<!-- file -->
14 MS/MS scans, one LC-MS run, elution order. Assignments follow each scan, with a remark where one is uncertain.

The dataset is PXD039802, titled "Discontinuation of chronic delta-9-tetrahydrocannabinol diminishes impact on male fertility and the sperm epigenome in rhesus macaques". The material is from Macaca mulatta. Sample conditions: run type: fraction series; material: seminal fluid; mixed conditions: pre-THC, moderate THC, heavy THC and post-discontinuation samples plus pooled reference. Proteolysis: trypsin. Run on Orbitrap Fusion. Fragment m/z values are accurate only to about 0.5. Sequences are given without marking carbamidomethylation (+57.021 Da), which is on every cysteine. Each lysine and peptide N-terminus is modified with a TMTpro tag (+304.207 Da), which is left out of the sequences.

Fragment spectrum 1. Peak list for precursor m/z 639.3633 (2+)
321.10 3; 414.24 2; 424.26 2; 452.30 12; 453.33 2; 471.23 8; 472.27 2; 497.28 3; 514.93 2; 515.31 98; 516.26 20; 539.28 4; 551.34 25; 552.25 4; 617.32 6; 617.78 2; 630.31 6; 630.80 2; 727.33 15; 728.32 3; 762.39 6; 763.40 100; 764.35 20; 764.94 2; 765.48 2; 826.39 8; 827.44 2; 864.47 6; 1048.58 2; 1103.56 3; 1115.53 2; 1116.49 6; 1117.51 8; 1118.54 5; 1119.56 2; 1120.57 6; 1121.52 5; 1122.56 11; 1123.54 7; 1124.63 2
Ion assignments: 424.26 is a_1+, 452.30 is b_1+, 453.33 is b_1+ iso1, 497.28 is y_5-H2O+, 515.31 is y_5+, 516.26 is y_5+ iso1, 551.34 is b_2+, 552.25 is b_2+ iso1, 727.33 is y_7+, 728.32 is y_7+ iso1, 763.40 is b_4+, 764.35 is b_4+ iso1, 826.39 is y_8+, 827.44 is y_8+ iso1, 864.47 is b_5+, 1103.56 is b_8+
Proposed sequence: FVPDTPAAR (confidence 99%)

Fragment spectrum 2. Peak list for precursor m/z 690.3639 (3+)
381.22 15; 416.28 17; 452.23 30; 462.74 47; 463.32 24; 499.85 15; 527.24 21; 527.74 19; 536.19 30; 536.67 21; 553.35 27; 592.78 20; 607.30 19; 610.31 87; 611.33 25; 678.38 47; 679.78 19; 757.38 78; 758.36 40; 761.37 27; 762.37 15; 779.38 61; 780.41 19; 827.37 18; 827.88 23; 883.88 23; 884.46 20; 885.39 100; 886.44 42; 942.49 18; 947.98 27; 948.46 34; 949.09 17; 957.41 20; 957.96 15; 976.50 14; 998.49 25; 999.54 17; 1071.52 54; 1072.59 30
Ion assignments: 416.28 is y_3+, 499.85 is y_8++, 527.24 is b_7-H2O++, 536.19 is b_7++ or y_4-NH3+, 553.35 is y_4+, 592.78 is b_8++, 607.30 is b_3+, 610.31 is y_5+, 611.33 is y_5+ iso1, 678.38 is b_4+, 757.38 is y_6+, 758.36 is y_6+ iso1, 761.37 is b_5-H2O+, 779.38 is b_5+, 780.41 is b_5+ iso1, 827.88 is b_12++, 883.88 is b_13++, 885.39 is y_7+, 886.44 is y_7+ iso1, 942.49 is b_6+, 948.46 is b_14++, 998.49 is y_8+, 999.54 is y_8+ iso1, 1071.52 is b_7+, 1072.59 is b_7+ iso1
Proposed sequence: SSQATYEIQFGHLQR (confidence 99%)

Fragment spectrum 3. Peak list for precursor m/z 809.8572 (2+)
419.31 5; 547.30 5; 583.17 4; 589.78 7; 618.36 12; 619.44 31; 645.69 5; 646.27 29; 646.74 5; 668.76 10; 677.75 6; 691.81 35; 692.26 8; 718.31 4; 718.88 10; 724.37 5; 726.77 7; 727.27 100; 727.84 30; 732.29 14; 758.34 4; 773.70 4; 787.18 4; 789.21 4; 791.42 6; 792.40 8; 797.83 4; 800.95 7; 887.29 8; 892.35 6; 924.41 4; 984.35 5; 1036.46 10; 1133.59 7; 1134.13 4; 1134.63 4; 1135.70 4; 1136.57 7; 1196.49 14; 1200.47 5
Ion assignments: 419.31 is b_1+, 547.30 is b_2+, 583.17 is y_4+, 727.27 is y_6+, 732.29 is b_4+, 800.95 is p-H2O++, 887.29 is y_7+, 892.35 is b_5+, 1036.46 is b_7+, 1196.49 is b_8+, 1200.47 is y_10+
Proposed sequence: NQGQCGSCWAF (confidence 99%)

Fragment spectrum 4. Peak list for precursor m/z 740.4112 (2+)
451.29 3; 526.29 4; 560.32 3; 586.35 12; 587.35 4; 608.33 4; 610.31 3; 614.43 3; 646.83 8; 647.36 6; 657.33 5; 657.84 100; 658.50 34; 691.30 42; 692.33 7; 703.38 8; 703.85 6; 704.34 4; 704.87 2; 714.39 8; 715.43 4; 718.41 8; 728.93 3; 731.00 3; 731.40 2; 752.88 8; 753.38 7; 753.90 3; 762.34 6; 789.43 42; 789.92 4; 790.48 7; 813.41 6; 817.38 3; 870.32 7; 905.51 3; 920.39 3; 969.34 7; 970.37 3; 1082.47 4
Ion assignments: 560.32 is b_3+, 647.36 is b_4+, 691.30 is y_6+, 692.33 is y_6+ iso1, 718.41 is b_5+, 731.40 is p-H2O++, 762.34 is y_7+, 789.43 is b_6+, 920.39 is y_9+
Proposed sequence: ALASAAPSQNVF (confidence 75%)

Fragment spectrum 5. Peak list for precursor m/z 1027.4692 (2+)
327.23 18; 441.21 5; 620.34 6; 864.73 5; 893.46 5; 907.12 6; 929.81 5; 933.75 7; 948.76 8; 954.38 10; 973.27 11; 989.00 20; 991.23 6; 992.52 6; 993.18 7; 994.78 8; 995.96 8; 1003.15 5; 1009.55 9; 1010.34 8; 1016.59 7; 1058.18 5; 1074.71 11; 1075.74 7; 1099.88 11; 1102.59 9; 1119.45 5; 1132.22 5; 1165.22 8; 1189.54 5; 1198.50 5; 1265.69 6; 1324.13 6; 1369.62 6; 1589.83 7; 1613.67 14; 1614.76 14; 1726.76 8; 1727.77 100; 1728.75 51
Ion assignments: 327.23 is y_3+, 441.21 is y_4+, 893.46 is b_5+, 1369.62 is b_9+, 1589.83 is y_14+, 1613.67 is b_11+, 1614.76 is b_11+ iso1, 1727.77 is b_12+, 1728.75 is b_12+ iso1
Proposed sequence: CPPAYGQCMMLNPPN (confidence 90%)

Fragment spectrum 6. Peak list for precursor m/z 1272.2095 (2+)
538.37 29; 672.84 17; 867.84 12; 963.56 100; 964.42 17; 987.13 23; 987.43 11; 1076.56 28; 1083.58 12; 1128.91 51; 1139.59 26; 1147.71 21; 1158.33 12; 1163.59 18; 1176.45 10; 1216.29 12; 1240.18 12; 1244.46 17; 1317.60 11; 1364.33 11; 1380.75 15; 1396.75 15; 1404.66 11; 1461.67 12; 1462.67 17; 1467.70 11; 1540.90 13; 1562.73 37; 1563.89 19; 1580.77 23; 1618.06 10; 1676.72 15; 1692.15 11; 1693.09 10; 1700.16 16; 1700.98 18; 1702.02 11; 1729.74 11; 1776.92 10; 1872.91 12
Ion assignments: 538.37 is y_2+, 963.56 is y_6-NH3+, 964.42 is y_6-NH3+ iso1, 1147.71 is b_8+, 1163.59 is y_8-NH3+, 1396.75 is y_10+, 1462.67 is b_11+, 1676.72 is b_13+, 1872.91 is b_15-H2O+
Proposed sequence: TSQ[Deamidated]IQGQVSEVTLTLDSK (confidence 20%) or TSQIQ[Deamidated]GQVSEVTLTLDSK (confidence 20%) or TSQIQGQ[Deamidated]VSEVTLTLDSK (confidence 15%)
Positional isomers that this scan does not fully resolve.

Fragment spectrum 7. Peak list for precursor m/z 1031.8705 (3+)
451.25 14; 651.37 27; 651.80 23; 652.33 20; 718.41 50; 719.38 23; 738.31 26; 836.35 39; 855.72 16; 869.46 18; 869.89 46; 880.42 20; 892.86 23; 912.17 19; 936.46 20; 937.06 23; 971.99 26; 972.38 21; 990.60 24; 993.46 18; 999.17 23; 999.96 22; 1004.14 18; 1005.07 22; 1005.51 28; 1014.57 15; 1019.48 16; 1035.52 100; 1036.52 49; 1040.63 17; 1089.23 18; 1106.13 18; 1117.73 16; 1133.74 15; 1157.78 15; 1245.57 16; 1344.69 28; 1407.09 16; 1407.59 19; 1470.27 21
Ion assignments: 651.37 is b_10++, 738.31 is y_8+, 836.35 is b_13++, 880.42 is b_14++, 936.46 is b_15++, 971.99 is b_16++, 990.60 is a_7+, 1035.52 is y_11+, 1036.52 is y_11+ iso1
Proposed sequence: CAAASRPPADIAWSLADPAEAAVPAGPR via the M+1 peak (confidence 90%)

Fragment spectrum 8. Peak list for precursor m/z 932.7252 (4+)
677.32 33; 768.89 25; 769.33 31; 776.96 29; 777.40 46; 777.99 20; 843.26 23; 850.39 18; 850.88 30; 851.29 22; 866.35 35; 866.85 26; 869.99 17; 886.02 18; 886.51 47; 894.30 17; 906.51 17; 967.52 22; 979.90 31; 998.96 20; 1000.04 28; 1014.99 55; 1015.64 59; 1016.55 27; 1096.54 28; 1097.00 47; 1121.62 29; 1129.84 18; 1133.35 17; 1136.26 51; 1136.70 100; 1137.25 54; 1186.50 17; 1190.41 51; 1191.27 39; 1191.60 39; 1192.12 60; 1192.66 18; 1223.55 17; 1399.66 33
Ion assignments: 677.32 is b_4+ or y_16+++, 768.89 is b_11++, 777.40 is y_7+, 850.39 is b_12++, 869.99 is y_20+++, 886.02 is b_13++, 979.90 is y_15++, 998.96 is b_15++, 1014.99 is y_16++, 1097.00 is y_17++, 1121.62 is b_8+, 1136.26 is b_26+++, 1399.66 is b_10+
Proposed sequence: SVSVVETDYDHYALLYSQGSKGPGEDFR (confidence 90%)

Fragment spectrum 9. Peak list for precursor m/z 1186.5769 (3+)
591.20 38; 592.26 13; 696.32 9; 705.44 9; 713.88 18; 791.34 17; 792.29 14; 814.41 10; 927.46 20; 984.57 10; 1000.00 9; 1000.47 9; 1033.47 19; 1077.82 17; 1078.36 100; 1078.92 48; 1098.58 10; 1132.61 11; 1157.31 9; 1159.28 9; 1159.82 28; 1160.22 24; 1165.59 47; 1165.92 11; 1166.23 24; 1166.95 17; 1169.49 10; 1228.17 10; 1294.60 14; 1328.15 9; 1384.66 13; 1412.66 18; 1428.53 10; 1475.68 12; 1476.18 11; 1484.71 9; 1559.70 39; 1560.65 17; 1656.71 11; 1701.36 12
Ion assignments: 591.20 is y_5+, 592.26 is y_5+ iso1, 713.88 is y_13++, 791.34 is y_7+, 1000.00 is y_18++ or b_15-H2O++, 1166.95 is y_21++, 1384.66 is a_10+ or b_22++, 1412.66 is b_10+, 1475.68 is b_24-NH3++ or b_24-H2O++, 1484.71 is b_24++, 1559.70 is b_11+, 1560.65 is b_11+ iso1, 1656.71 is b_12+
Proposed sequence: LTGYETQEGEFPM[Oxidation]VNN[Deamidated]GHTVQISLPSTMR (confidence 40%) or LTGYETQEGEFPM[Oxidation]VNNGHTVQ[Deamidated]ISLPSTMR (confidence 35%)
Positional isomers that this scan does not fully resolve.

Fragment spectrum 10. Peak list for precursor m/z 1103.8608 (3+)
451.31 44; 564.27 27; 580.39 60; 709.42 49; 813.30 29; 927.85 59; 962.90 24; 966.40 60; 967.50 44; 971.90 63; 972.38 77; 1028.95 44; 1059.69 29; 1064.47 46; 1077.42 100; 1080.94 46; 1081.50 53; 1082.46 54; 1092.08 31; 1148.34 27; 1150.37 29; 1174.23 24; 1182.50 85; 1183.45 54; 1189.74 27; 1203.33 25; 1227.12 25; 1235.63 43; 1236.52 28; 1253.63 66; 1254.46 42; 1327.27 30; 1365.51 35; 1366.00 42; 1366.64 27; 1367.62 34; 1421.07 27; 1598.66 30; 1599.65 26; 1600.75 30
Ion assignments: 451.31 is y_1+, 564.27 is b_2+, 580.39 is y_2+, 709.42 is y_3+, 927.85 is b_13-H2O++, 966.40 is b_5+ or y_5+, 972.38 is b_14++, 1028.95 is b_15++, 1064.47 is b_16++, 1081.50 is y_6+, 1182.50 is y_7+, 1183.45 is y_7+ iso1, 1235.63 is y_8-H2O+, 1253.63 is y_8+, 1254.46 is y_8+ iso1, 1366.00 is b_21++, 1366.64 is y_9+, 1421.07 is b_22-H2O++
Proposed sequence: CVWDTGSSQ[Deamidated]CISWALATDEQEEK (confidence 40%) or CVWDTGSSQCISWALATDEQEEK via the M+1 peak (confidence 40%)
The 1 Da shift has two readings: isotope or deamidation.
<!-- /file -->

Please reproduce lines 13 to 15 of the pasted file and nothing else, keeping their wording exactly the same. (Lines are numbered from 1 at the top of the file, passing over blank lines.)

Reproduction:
Ion assignments: 419.31 is b_1+, 547.30 is b_2+, 583.17 is y_4+, 727.27 is y_6+, 732.29 is b_4+, 800.95 is p-H2O++, 887.29 is y_7+, 892.35 is b_5+, 1036.46 is b_7+, 1196.49 is b_8+, 1200.47 is y_10+
Proposed sequence: NQGQCGSCWAF (confidence 99%)

Fragment spectrum 4. Peak list for precursor m/z 740.4112 (2+)